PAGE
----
One of the more tired arguments when discussing the “openness of Android” is the definition of open, or more appropriately, their opinion of the application of open. The single, most useful example that seems to work for everyone is showing the various options in virtual keyboards. There is literally a virtual keyboard for everyone, even people who have not used a virtual keyboard since the days of the original Palm handhelds. Remember those weird little pads at the bottom, where you could spell out every letter or number? I got pretty fast on mine. The software that drove that was called Graffiti, and now that software has been brought to Android.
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It’s easy to scoff at a keyboard setup like Graffiti when you have Swype, or if you have that perfect speech pattern for voice recognition, but that’s not everyone. The Graffiti system did something that no other system of its time could do, and that was work reliably. It wasn’t easy to use those low end resistive touch screens with anything buy a stylus. So, how does Graffiti fit into Android’s existing workflow? After all, you don’t need a stylus, but then again the screens are much larger than they used to be, and that balance gives Graffiti exactly what it needs to work. Graffiti has also grown up quite a bit since I last used it, adding spelling correction, auto capitalization, and word suggestion to the mix.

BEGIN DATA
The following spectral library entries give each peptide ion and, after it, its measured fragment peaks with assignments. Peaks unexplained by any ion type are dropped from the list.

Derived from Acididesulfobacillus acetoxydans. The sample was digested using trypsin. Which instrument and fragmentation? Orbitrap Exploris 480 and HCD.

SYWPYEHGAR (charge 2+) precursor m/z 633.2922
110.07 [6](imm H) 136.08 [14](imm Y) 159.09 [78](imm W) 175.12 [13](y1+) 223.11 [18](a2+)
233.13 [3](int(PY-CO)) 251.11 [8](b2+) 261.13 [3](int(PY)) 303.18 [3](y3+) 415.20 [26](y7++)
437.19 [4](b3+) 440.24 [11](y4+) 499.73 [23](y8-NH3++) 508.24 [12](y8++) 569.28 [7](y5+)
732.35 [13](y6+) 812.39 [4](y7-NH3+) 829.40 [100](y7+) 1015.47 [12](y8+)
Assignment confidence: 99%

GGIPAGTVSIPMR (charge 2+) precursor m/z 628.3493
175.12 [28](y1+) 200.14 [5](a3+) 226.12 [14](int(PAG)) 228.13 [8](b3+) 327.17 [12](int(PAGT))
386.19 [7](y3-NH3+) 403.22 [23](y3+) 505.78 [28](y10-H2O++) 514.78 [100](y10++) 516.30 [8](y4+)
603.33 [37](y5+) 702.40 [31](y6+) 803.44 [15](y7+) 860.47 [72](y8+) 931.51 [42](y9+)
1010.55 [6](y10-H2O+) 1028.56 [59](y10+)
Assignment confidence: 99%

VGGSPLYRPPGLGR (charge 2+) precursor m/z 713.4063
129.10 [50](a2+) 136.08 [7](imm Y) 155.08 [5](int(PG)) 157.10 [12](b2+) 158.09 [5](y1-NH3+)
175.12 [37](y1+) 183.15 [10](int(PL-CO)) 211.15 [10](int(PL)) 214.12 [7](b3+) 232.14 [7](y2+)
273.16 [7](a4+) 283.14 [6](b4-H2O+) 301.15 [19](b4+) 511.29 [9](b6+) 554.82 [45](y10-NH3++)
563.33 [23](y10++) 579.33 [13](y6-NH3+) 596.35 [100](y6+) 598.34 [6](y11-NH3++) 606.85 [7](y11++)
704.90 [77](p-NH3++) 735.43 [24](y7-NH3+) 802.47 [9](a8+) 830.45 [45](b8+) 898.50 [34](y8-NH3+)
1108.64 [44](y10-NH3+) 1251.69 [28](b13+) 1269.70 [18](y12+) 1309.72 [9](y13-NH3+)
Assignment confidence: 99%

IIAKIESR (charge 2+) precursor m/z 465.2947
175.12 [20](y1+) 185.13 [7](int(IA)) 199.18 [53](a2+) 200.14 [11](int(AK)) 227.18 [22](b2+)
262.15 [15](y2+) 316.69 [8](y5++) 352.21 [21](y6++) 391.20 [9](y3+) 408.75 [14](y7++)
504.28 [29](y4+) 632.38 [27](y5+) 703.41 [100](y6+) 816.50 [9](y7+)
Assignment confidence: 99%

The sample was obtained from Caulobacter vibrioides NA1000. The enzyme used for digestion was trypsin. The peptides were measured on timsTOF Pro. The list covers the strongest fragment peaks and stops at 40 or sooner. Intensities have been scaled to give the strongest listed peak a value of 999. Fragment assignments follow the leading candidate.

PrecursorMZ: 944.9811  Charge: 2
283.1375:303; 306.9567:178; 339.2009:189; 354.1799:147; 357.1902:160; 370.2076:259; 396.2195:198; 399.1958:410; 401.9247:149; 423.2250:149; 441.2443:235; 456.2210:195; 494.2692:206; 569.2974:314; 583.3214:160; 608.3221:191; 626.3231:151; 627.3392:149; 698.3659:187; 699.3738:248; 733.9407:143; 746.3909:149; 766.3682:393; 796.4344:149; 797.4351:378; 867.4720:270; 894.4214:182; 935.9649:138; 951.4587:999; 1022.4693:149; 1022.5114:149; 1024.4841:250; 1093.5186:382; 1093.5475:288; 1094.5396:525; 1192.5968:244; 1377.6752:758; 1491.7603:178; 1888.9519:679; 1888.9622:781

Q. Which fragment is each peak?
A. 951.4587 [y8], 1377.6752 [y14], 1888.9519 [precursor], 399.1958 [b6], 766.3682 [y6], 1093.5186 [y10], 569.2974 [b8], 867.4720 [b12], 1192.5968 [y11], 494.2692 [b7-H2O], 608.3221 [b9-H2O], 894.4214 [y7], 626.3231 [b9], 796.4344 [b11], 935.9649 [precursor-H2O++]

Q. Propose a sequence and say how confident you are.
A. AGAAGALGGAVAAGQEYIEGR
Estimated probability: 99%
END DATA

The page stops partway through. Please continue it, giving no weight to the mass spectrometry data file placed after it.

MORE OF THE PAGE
Graffiti™ for Android is the popular, easy-to-learn, stroke-based handwriting recognition system. Draw Graffiti letters instead of typing.
Graffiti offers a viable replacement for the stock virtual keyboard. It’s not for everyone, but it is stable and works well.